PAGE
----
Assured that Maryland is on track to significantly reducing its climate-altering pollution, a broad-based state commission called Thursday for the state to raise the ante by pledging to slash greenhouse gas emissions 40 percent by 2030.
The goal — which if passed into law would be one of the most ambitious set so far by a state — drew unanimous support of the 26-member panel, which includes lawmakers, environmentalists, representatives of business and labor, and top officials in the Hogan administration.
The recommendation is likely to lead to legislation in the General Assembly, which must decide next year whether to stick with the goal it set in 2009 of reducing climate-warming emissions 25 percent by 2020.
Environment Secretary Benjamin H. Grumbles told the panel the state appeared likely to meet that target while also realizing new jobs and business from the effort.
"We think it's important to continue to make progress," Grumbles said after the vote. "And it's also important to strengthen the linkage to economy and to jobs."
Supporters said the accord puts off for now fierce political debates about how or even whether to reduce emissions of carbon dioxide, methane and other gases that collect in the atmosphere and create a greenhouse effect that warms the earth's surface.
"It's pretty extraordinary in this day and age to see a bipartisan commission — [including one] representing the highest levels of a Republican administration — voting for such cutting-edge reductions of greenhouse gas emissions," said Mike Tidwell, executive director of Chesapeake Climate Action Network.
Only California and New York have set more ambitious targets for curbing their states' climate pollution, he said.
GOP politicians and officeholders nationwide have opposed moves to curb climate pollution, voicing concerns that they could harm the economy or questioning the scientific evidence that human activity is altering the climate in potentially disastrous ways.
Grumbles declined to address politics. He said the panel's vote was "driven by science," but he also stressed that it had recommended further action only as long as it helped the state's economy and produced more jobs.
Those are the same conditions under which the state has been making progress on reaching its current climate goal, he said.
Matthew A. Clark, a spokesman for Hogan, stopped short of endorsing the commission's recommendation but said it was "promising" that the panel unanimously linked economic growth to addressing climate change.
"Setting business-friendly and attainable goals for reductions in greenhouse gas emissions is a step in the right direction," Clark said.
Donald F. Boesch, a panel member, said that if the state can achieve a 40 percent reduction by 2030, it would be roughly on pace to make the even deeper cuts of 70 to 80 percent that climate scientists have said the United States needs to make by 2050 to limit global warming.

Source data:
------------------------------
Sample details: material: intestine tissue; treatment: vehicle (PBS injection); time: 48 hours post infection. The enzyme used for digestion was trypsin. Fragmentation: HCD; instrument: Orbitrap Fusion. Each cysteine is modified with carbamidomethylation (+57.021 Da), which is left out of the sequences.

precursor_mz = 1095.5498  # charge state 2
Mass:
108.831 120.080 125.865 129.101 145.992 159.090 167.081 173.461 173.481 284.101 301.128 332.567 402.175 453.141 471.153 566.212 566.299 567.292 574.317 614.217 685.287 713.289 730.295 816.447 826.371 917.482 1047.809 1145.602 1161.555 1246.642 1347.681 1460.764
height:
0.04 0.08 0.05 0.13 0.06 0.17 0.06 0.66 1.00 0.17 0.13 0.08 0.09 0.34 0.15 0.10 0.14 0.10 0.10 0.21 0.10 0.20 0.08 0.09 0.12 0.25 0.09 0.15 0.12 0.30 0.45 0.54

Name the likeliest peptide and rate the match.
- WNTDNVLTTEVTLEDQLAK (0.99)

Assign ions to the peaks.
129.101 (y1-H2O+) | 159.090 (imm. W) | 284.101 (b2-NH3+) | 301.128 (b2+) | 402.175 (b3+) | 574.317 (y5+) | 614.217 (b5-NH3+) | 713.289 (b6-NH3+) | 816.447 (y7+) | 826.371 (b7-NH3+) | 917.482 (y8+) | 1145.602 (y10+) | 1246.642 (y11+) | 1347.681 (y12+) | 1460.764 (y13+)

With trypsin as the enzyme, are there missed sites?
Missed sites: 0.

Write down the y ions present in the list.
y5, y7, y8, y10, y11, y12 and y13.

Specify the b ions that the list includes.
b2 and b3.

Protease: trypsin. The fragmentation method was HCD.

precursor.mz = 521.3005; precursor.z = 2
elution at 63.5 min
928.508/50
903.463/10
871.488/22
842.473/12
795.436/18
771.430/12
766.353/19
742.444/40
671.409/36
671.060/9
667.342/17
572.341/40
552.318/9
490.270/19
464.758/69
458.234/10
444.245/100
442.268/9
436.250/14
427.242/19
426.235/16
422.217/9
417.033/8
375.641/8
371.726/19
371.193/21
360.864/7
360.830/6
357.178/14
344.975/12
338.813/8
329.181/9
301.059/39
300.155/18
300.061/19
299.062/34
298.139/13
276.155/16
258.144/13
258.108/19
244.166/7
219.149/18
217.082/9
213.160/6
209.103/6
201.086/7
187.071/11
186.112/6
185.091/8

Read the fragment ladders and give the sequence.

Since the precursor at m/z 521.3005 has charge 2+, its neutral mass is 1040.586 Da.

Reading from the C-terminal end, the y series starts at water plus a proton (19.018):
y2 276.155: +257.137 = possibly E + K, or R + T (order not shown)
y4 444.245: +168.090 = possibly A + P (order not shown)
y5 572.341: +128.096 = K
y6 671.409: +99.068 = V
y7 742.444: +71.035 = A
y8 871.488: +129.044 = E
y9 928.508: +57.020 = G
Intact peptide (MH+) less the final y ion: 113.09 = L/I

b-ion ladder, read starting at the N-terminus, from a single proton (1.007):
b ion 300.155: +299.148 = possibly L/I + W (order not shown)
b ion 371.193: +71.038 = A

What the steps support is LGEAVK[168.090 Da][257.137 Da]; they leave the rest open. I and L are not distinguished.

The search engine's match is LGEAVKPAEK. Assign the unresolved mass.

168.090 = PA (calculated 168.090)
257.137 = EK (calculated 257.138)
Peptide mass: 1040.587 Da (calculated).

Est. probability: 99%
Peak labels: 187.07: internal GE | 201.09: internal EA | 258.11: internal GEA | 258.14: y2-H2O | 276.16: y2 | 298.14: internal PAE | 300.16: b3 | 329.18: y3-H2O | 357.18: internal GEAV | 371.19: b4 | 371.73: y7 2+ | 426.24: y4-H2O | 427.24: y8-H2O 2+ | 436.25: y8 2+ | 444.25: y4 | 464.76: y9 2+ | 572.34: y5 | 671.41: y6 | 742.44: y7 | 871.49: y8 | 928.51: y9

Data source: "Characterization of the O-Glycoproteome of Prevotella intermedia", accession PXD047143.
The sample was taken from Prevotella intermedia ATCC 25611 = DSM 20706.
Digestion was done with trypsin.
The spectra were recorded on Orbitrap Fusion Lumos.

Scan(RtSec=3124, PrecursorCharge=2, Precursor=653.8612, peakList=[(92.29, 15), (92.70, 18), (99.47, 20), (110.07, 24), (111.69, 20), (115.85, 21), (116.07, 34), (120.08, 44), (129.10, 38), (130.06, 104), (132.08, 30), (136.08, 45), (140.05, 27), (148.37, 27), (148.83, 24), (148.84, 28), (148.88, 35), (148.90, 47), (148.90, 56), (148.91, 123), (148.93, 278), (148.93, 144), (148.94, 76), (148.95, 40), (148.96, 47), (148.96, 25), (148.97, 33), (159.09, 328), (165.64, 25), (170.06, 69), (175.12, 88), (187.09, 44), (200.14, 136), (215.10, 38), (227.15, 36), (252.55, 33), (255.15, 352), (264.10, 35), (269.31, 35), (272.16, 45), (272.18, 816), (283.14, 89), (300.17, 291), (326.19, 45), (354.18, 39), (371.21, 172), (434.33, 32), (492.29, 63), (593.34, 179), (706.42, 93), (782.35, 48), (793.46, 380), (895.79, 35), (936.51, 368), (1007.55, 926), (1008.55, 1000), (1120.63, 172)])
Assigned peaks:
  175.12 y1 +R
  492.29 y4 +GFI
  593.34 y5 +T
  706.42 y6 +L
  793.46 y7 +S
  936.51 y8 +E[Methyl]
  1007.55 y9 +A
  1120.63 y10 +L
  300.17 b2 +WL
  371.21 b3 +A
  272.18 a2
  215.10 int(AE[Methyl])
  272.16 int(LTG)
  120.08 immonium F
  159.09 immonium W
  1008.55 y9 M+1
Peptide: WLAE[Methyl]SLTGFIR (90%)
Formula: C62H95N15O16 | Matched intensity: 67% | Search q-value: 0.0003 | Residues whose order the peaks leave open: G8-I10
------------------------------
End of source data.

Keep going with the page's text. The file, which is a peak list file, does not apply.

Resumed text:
Boesch is president of the University of Maryland Center for Environmental Science.
"From a climate disruption standpoint," he said, " there is no such thing as excessive reduction of emissions, because we have to get to zero by the end of the century."
The commission vote represented a compromise between environmentalists seeking deeper cuts and business representatives urging smaller ones — or setting no new goal at all for now.
State Sen. Paul G. Pinsky, a leading voice for the environment in the legislature, said it was important to reach agreement now to avoid the political gridlock that delayed passage of the 25 percent goal for two years.
"This is for now the consensus," the Prince George's County Democrat said. If it passes, he acknowledged, it likely will spur renewed debates over such fractious issues as mandating renewable energy projects or expanding energy conservation efforts.
Michael Powell, a Baltimore lawyer representing business and industry on the panel, said he agreed to the new goal because it included continuing economic safeguards.
Manufacturers, which account for a small fraction of the state's climate emissions, would remain exempt from having to comply with any mandated cuts. Further, Powell noted, the panel called for requiring a mid-point review and adjustment if the goal proved onerous.
Sparrows Point Terminal, the company seeking to redevelop the former-steel-making complex in eastern Baltimore County, had urged the panel not to set a new goal, saying it feared that would discourage new businesses. Company vice president Aaron Tomarchio said he was only somewhat reassured that the panel had urged continuing to exempt manufacturers.
"Does it give us heartburn? No, not yet," he said. "But we'll wait to see what this turns out to be in legislation."